Another exciting development? The wood for the exterior siding also came home the day I headed to DC.

Heavy freaking stuff!

It's remarkable to me how freaking heavy an individual board of this stuff is. White oak is dense, y'all. I don't think I could carry one board by myself. But the density and quality of white oak is exactly what will make it durable. It doesn't hurt knowing that my barn is most definitely not going to fly away in the crazy winter winds we get up here either!

White oak home, white oak barn!
House has been standing for 10 years and the siding is still raw (no stain or protectant) and looking great!

Bonus? It matches our house. Which was the impetus for choosing white oak all along.

In addition to the newly mowed pasture and the siding, the coated wire for the fence arrived. I've got four 70+ lb. boxes of brown coated wire sitting in my garage awaiting the day we install the fence (later in June).

And to top it all off, I found a local hay supplier! I am very happy to have that [very big] box checked off my "must do" list - it feels so good. Big bonus that it is a local friend with a quality hay pasture I've eyed longingly for years (and based on the soil map, it's the same soil type as I have so fingers crossed the pasture will be nice like this one day). I'll probably help make it, too, which will be a lot of work great workout and learning experience.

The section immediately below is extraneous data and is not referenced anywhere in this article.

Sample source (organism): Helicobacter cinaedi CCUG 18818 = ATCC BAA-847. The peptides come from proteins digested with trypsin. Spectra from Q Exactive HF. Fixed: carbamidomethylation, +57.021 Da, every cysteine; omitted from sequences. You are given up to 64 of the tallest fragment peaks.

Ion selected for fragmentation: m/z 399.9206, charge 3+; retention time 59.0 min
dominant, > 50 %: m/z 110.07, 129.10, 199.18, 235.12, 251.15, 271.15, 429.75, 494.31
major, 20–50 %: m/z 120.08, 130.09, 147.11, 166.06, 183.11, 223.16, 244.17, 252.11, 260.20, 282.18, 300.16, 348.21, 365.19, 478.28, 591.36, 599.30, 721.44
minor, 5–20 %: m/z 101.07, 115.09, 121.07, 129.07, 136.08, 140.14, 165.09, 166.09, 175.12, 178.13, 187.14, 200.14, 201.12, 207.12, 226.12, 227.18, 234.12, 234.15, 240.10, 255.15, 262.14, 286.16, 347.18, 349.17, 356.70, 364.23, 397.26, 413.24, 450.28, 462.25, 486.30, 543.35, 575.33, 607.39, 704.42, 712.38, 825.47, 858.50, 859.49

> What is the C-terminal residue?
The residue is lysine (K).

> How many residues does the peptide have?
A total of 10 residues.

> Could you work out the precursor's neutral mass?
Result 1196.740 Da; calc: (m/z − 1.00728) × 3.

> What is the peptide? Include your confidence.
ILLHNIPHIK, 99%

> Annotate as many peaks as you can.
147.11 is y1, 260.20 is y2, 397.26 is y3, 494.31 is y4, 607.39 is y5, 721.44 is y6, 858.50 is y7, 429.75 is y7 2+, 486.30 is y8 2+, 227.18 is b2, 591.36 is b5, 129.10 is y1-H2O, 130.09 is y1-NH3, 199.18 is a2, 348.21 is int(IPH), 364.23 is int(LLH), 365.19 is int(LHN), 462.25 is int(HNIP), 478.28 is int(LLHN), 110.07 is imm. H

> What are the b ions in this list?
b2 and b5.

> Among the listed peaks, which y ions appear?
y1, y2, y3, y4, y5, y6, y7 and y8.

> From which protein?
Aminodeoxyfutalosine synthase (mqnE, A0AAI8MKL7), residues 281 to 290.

It's wild orchid season! These are pink lady's slippers.
They're the "truck nuts" of the flower world....use your imagination.  

I'm a bit sad to have to put seeing my horses on the backburner this month, but c'est la vie! Soon enough, they will be coming home and I'll see them all the time. For now, I'm grateful they've got a good situation with ample pasture to enjoy and friends to play with.

Things will probably [continue to] be a little quiet over here as May wraps up, but with any luck I'll have time to put together some posts on my Mary Wanless take-aways, and I will absolutely be updating about the construction process as more develops in coming weeks!


  1. Beautiful pictures as always - love the bat stuff!!! I looooove bats they are so cute. I wish you could keep them as pets they're like little tiny fluffy flying hamsters. Love them. My favorite part about summers at the barn is in the evening when you see them peeping around eating all the bugs.

    SO excited for you to start on the barn. Your future pasture is gorgeous.

    1. I love you for being a bat lover. We will have a bat box on the back of the barn (south facing) to help encourage them to hang out nearby. Last year I had an endangered bat roost in my garage most of the summer. 🤷‍♀️ Hoping it comes back so we can band it and find out where he (males are more often solo like this) spends the winter. 🦇

    2. OMG that's so cool!!! You need to name him. How did you know he was endangered? I'm guess you got a good look at him but... how lol

    3. Hahaha, I think I was calling him Henry last year. I nabbed a photo. He was a Virginia big-eared bat so it was pretty obvious. I work with endangered bats a lot for work, and as a result can visually ID most of them.

  2. can't wait to follow along as you build your dream barn (and pastures). And May is crazy for me (one work trip) and two in JUNE! WTF PEOPLE